Is It So Bad That the BBC Followed Students into North Korea?

The Atlantic
Is It So Bad That the BBC Followed Students into North Korea?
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Is It So Bad That the BBC Followed Students into North Korea?

By now you may have heard the story: In late March, with a group of students attending the London School of Economics, an undercover BBC journalist named John Sweeney surreptitiously entered North Korea, where he and a cameraman filmed segments for an upcoming documentary. When LSE officials discovered the ruse, they delivered a blistering email to the school's student body, reading in part, "The BBC's actions may do serious damage to LSE's reputation for academic integrity and may have seriously compromised the future ability of LSE students and staff to undertake legitimate study of North Korea." LSE students, the same message argued, "were not given enough information to enable informed consent, yet were given enough to put them in serious danger if the subterfuge had been uncovered prior to their departure from North Korea." The school wants BBC not only to apologize, but also to never air the footage captured during the trip.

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The entire episode, as the email suggests, is rather complicated: The expedition, while filled with LSE students, was organized not by the school but by a group of people including Sweeney's wife, Tomiko, who teaches at LSE.  (The trip was promoted — though not endorsed or funded — by a student group called the Grimshaw Club, which posted a notice about it on its Facebook page and its mailing list.) And, according to The Independent, the students who traveled with Sweeney were fully aware of his status as a journalist, and understood the risks of accompanying him into North Korea, which is famous for detaining Westerners in order to obtain leverage in international negotiations. But — and this is where is gets ethically ambiguous — while the students were supplied with Sweeney's identity, they weren't apprised of his plan to disguise himself as an LSE professor — ""Dr John Paul Sweeney, Phd History" — in order to evade the scrutiny of North Korea border officials. Had he been caught lying, the entire group might have been vulnerable to questioning, detention, and/or permanent extradition.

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Were these very real dangers worth the risk? Calling his soon-to-be-aired documentary "an important piece of public interest journalism," Sweeney told a BBC radio station that he and BBC officials considered the hazards — even those to which the LSE students were exposed — an appropriate cost of documenting the conditions inside North Korea. "We think the risks as we explained them to the students were justified. Had we had any suggestion that lives were at risk or anything approaching that ... then we wouldn't have gone anywhere near this," he said.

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The other, and perhaps more pressing, ethical consideration is North Korea itself, whose inner workings form the subject of Sweeney's documentary. The secluded military state operates almost entirely as a black site, hidden from international scrutiny, and systemically dispatches dissidents, including Christians, to brutal working camps where prisoners carry out life sentences. North Koreans continue to suffer from food shortages instigated by a state-sponsored rationing system. The country's leaders delight in threatening both the U.S. and its geographic neighbors with nuclear annihilation. In light of these actions and threats (vaporous as they may be), you can begin to see how Sweeney and the BBC justified the trip, and the alleged deceptions involved in arranging it. The Associated Press recently opened a Pyongyang bureau, and Vice arranged a trip with Dennis Rodman for its new HBO show, but the truth about North Korea has been beyond difficult to report from inside actual North Korea.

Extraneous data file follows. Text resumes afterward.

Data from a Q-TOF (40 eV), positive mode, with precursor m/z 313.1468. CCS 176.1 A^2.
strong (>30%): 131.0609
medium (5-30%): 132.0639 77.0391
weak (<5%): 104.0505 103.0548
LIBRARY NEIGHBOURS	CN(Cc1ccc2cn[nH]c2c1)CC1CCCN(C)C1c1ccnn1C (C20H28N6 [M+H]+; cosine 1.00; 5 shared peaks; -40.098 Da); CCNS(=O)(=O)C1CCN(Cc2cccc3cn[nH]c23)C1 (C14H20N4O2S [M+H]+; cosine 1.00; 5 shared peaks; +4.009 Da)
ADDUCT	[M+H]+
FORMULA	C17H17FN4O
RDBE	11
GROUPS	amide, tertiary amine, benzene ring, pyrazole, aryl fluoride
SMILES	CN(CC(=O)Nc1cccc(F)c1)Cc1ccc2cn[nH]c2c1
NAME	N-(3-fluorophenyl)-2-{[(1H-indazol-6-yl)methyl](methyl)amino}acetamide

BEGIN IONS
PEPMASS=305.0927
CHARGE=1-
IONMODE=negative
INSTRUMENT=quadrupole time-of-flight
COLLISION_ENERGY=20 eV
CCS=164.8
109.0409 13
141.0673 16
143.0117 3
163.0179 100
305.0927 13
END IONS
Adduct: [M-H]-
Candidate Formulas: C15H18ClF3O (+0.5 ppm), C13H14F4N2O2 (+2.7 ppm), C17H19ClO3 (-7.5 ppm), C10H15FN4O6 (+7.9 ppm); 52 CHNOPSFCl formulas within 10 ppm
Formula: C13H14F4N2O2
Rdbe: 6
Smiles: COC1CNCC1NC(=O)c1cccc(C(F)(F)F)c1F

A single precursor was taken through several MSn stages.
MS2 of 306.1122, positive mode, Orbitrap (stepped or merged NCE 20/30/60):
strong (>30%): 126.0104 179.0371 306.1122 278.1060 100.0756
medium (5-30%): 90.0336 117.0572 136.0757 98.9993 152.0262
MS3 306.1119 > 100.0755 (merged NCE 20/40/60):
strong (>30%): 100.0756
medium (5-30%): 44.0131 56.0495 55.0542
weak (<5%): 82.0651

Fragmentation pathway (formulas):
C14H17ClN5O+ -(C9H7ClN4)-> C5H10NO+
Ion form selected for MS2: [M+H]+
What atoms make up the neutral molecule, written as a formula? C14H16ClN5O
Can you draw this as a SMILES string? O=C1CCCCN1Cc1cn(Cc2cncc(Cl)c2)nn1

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LSE officials seem aware of the complex nature of the information machine. In the same email delivered to students, officials said that the school remains "fully supportive of the principle of investigative journalism in the public interest" but that placing LSE students in harm's way was an unacceptable way to do so. Furthermore, one official told several outlets that the BBC's actions were "ethically reckless" and amounted to employing the school's students as a "human shield." That's true, and ironically so. By filming undercover, Sweeney may have been placing students at risk, however small, of encountering the same abuses he was there to chronicle.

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So far the blowback has been pretty tame. The Guardian says that students on the trip have received vague "threats" from the North Korean government, and quoted the Director of the LSE as saying, "We already have heard from students who had trips [planned] in the summer who are being advised to cancel them. ... Lots of countries will now be problematic because of John Sweeney and the Panorama programme which the BBC has stood by."

The United States seems exempt from this new agenda — at least for now. Former Chicago Bull Dennis Rodman plans to re-visit the country, and his No. 1 fan Kim Jong-Un, in early August, without his usual media entourage, but still.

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